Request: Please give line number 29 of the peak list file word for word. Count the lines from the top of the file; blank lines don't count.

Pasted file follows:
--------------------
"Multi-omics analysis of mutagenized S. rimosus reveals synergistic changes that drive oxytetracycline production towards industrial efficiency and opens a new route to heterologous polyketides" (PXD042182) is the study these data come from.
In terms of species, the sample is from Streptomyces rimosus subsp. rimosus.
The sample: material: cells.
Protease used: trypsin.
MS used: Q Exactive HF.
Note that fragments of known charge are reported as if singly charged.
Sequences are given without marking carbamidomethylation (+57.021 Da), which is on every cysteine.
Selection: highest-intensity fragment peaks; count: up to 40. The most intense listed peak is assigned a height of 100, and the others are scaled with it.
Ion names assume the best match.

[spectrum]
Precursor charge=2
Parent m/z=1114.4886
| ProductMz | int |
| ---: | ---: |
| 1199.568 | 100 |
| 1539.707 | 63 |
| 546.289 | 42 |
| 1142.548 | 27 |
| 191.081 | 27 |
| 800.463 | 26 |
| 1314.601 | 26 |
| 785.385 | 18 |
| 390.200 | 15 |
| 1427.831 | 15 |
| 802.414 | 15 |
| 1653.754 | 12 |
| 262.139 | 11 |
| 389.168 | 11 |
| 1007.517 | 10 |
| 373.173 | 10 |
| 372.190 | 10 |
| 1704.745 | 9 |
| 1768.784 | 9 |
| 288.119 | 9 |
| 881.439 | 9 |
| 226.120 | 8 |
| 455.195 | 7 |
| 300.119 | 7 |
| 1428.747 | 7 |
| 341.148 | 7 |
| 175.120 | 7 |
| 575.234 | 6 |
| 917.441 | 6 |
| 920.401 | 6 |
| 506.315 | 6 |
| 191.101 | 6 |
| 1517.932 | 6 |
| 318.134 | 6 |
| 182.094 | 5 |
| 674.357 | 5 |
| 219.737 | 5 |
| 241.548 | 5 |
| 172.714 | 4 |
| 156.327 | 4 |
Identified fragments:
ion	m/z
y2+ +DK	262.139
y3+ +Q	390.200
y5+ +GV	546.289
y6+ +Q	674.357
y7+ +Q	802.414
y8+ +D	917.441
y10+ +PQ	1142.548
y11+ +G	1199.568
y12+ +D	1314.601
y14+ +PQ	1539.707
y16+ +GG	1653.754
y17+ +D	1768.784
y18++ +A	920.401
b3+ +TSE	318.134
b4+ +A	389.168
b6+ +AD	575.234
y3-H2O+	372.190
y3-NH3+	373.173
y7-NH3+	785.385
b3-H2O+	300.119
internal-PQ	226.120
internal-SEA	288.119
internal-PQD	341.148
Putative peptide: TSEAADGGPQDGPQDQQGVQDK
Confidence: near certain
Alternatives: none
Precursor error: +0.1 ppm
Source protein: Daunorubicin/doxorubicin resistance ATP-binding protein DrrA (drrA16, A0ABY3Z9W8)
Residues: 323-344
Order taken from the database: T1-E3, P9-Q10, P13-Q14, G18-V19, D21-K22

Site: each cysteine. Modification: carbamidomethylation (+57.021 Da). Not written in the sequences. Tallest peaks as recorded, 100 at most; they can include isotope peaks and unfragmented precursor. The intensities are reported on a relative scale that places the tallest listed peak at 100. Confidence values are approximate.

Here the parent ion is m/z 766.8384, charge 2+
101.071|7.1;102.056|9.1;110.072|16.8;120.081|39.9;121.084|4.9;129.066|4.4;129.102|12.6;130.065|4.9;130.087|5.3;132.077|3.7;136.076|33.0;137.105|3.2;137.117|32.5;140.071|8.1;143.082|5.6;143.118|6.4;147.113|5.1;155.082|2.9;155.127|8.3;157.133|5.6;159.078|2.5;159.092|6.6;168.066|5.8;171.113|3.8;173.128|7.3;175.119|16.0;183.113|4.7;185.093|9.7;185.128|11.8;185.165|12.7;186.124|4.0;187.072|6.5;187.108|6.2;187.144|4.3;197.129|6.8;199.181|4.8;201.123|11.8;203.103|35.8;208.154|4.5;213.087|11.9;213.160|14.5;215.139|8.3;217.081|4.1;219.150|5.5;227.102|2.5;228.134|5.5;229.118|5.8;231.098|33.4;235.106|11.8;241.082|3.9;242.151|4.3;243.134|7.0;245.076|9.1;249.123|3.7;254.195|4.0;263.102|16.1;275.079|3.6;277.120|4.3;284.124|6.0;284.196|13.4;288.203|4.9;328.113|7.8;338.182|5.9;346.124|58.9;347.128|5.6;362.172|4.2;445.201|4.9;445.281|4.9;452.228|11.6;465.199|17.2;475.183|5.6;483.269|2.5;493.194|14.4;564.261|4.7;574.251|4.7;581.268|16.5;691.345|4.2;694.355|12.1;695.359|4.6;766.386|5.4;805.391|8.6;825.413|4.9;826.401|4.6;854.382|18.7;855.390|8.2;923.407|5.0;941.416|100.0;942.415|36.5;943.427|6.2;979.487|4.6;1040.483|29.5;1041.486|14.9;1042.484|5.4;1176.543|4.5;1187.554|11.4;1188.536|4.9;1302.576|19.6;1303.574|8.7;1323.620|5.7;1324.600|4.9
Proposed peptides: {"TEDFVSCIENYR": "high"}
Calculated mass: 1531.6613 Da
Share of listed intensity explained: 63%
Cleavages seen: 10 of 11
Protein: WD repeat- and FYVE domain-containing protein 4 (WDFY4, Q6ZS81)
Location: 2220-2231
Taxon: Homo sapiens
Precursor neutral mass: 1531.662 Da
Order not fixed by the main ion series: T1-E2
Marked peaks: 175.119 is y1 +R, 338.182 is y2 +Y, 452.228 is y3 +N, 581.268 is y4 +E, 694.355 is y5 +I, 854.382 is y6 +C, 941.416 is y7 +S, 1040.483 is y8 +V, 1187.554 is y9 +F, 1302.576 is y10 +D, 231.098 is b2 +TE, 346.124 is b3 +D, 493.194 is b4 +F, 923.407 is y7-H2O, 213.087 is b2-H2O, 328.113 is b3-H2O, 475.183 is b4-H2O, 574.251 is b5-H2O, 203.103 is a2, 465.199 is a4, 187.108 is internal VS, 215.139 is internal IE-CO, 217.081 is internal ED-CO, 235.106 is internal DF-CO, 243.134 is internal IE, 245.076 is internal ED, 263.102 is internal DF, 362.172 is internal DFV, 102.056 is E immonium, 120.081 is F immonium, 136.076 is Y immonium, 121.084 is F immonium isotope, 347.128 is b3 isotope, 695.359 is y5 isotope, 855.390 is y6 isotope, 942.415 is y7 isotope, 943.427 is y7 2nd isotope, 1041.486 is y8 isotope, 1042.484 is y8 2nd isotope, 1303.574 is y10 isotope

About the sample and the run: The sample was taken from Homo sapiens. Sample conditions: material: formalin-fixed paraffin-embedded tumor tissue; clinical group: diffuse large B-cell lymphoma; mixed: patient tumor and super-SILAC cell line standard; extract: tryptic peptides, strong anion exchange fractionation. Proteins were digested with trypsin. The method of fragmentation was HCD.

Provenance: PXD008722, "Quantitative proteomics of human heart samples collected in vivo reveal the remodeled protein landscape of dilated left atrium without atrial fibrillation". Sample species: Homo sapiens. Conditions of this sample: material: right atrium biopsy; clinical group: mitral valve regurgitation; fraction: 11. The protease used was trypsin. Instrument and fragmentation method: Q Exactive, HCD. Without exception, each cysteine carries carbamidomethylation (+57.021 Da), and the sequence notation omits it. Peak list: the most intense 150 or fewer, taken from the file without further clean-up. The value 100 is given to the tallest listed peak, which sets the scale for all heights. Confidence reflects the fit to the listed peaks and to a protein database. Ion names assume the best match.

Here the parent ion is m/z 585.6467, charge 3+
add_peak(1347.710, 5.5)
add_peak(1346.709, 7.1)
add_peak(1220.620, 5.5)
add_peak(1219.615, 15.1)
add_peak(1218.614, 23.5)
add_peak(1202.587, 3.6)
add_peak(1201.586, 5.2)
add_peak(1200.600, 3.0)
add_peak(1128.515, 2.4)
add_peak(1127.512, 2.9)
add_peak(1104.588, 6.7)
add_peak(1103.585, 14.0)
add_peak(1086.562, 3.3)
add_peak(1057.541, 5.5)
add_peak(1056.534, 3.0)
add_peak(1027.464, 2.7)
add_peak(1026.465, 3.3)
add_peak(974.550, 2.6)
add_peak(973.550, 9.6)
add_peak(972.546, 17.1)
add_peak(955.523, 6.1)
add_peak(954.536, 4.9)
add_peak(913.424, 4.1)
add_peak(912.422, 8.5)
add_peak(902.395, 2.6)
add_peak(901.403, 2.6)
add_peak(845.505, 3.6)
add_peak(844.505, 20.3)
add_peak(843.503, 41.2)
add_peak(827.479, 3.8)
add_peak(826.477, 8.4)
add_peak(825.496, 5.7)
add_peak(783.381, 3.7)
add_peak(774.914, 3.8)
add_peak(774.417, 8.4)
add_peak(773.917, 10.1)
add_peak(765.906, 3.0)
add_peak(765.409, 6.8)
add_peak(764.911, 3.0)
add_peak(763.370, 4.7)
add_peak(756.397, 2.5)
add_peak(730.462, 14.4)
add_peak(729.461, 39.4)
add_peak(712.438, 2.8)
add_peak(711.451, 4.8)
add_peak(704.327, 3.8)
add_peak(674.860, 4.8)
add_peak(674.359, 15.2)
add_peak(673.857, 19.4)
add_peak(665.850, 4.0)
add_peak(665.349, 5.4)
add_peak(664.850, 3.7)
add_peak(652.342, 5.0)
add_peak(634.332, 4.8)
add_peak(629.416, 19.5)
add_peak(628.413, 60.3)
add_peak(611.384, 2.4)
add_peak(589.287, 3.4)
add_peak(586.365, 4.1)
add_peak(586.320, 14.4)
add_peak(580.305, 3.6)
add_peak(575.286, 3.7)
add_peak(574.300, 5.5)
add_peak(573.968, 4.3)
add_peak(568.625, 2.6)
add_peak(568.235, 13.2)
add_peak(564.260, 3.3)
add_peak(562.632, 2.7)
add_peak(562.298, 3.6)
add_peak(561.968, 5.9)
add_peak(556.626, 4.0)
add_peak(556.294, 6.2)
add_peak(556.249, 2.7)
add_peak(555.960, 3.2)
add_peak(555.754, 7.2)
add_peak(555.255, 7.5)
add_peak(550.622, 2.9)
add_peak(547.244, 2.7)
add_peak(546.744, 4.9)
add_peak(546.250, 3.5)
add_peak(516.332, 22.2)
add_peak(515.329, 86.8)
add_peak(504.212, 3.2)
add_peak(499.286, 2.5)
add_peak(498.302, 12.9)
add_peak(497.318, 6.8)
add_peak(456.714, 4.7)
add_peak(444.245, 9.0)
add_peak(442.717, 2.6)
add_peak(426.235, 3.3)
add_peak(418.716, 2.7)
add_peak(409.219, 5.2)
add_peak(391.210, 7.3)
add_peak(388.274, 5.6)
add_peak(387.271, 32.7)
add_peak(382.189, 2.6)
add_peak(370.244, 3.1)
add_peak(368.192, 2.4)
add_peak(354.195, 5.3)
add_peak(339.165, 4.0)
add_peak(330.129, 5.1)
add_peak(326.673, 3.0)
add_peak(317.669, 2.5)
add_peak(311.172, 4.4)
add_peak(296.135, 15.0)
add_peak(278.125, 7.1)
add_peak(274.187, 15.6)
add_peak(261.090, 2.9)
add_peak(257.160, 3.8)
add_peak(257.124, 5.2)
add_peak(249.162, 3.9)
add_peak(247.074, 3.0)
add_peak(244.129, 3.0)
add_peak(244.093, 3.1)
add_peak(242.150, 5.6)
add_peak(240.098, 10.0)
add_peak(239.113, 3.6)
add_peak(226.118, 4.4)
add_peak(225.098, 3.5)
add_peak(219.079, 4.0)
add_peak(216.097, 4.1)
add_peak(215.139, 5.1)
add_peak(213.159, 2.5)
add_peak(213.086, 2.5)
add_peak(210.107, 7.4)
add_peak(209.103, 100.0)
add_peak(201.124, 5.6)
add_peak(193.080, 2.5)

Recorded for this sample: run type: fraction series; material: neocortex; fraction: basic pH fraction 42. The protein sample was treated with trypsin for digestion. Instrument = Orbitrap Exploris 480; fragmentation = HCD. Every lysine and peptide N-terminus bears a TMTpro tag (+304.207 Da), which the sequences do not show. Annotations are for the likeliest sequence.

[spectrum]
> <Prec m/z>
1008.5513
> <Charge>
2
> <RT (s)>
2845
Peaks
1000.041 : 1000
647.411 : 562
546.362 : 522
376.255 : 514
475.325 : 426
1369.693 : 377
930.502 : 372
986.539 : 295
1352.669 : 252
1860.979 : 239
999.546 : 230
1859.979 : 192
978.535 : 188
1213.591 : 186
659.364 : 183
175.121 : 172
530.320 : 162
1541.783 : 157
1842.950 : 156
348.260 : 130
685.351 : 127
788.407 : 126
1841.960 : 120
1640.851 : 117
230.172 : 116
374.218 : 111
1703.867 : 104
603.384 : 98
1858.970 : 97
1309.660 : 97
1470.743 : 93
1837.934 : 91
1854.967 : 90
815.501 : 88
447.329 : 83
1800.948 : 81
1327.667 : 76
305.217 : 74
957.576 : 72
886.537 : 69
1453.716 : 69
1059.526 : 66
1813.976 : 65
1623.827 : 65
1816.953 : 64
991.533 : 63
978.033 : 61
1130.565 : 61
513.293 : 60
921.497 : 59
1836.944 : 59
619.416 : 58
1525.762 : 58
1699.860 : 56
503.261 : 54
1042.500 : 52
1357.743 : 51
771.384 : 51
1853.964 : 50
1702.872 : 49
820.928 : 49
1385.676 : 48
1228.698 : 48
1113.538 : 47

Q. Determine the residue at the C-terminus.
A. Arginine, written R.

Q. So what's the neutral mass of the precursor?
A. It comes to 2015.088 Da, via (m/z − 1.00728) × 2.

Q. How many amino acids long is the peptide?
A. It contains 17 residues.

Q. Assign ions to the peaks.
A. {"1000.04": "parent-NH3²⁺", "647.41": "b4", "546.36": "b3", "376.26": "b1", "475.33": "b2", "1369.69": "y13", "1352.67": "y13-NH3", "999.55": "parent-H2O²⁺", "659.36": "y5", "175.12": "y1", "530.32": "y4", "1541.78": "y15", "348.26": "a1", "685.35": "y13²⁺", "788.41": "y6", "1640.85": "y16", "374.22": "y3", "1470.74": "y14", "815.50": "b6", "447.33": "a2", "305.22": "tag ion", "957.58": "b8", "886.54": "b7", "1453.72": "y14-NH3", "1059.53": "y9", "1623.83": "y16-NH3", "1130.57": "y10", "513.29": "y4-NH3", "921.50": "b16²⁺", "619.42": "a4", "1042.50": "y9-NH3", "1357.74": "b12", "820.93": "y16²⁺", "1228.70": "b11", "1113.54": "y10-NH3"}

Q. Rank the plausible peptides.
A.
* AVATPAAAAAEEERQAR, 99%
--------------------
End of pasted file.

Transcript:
| 1007.517 | 10 |